Innocence of Muslims Filmmaker Headed to Prison

Your News Companion by Ben Mathis-Lilley
Nov. 8 2012 10:46 AM

Innocence of Muslims Filmmaker Headed to Prison

153427832
Indian Muslim children hold anti-U.S. placards as they protest the film Innocence of Muslims in Kolkata on Oct. 5, 2012

Photograph by Dibyangshu Sakarar/AFP/Getty Images.

The man behind Innocence of Muslims, the online film/trailer that was widely blamed for many of the protests across the Middle East on and around Sept. 11, 2012, has been sentenced in California to a year in prison for violating the terms of his probation.

Mark Basseley Youssef was on probation after a 2010 conviction for bank fraud. In court, he admitted to four of the eight violations he was accused of committing, including using fake names and lying to his probation officer. Prosecutors have agreed to drop the other four violations after negotiations with Youssef's attorney, and not to pursue further charges related to his statements to parole officers. The deal includes four years of probation in addition to the one year in jail, the Associated Press explains.

Advertisement

While both Assistant U.S. Attorney Robert Dugdale and U.S. District Court Judge Christina Snyder were careful to emphasize that Youssef's presence in the court room was not because of the content of the film, his attorney argued otherwise. 

Youssef's attorney Steven Seiden said that the court proceedings were designed to "chill my client's First Amendment rights," according to the Los Angeles Times. Through Sieden, Youssef himself had this to say: "The one thing he wanted me to tell all of you is President Obama may have gotten Osama Bin Laden, but he didn't kill the ideology." Seiden was unable to provide further clarification of that statement's relevance to the case to the AP.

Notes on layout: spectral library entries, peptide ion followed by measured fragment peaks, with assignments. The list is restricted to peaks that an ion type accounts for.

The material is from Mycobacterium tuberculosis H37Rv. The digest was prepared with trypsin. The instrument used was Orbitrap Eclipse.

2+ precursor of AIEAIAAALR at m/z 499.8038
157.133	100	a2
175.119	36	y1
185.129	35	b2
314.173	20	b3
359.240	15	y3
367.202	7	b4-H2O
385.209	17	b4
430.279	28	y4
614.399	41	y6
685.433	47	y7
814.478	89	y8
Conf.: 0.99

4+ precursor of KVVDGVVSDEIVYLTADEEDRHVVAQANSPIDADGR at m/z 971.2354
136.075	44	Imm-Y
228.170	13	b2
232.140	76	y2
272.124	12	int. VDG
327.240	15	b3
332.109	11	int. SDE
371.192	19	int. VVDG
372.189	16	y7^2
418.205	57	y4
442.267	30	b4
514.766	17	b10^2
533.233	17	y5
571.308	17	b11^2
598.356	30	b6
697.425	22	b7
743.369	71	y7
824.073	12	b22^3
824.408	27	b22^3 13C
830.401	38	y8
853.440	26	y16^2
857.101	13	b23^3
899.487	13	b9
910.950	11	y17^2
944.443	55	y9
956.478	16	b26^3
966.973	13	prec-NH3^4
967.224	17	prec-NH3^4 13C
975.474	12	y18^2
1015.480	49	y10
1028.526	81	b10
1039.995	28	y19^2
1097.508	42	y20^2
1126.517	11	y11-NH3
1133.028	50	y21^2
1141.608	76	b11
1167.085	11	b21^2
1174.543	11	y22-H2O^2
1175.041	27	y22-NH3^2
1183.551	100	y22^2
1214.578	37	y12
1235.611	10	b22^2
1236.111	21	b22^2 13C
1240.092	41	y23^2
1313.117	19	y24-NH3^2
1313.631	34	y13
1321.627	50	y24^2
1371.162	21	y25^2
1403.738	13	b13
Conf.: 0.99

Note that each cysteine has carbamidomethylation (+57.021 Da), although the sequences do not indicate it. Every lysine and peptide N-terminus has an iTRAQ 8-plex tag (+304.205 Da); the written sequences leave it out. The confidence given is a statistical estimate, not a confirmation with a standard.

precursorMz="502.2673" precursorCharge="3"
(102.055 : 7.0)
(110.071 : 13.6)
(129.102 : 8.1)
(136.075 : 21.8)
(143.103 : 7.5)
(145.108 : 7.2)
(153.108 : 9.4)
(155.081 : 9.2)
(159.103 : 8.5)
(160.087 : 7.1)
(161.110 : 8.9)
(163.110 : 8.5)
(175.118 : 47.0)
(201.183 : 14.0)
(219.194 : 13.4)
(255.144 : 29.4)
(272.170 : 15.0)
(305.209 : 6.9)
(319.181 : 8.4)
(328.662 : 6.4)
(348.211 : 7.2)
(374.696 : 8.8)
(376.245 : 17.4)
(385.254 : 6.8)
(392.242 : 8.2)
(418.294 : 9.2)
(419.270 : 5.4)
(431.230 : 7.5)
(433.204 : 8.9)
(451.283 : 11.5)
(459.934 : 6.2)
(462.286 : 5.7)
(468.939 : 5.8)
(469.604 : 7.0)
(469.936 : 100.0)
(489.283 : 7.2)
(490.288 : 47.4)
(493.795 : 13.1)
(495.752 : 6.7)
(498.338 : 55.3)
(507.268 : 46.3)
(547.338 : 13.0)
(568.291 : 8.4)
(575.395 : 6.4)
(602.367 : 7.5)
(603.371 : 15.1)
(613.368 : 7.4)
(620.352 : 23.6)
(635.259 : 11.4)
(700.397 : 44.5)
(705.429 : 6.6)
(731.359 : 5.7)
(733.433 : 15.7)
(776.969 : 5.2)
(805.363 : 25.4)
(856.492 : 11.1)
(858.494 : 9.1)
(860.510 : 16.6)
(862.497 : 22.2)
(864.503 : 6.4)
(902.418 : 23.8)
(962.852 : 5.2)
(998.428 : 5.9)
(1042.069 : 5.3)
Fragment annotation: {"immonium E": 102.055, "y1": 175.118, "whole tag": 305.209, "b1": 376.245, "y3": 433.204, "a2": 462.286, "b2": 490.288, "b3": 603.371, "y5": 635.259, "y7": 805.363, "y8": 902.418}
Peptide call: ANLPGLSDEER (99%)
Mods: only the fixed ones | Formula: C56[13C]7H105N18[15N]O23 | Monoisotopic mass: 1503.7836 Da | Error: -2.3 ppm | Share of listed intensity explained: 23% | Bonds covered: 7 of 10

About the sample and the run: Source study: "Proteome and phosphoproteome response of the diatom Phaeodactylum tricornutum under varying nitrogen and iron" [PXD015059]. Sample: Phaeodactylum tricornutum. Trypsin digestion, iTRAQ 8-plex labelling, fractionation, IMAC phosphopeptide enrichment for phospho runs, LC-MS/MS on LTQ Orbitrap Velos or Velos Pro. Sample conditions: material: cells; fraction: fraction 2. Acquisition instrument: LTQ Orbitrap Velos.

Abby Ohlheiser is a Slate contributor.

TODAY IN SLATE

Sports Nut

Grandmaster Clash

One of the most amazing feats in chess history just happened, and no one noticed.

The Extraordinary Amicus Brief That Attempts to Explain the Wu-Tang Clan to the Supreme Court Justices

Amazon Is Officially a Gadget Company. Here Are Its Six New Devices.

Uh-Oh. The World’s Oceans Have Broken Their All-Time Heat Record.

The NFL Explains How It Sees “the Role of the Female”

Future Tense

Amazon Is Now a Gadget Company

Food

How to Order Chinese Food

First, stop thinking of it as “Chinese food.”

The NFL Should Lose Its Tax-Exempt Status, Which It Never Should Have Had Anyway

The Country Where Women Aren’t Allowed to Work Once They’re 36 Weeks’ Pregnant

The XX Factor
Sept. 18 2014 11:40 AM The Country Where Women Aren’t Allowed to Work Once They’re 36 Weeks’ Pregnant
  News & Politics
Weigel
Sept. 18 2014 8:20 PM A Clever Attempt at Explaining Away a Vote Against the Farm Bill
  Business
Moneybox
Sept. 18 2014 6:02 PM A Chinese Company Just Announced the Biggest IPO in U.S. History
  Life
Outward
Sept. 18 2014 4:15 PM Reactions to a Sketch of Chelsea Manning Reveal Transmisogyny
  Double X
Doublex
Sept. 18 2014 8:07 PM Crying Rape False rape accusations exist, and they are a serious problem.
  Slate Plus
Behind the Scenes
Sept. 18 2014 1:23 PM “It’s Not Every Day That You Can Beat the World Champion” An exclusive interview with chess grandmaster Fabiano Caruana.
  Arts
Brow Beat
Sept. 18 2014 4:33 PM The Top 5 Dadsplaining Moments From The Cosby Show
  Technology
Future Tense
Sept. 18 2014 6:48 PM By 2100 the World's Population Could Be 11 Billion
  Health & Science
Science
Sept. 18 2014 3:35 PM Do People Still Die of Rabies? And how do you know if an animal is rabid?
  Sports
Sports Nut
Sept. 18 2014 11:42 AM Grandmaster Clash One of the most amazing feats in chess history just happened, and no one noticed.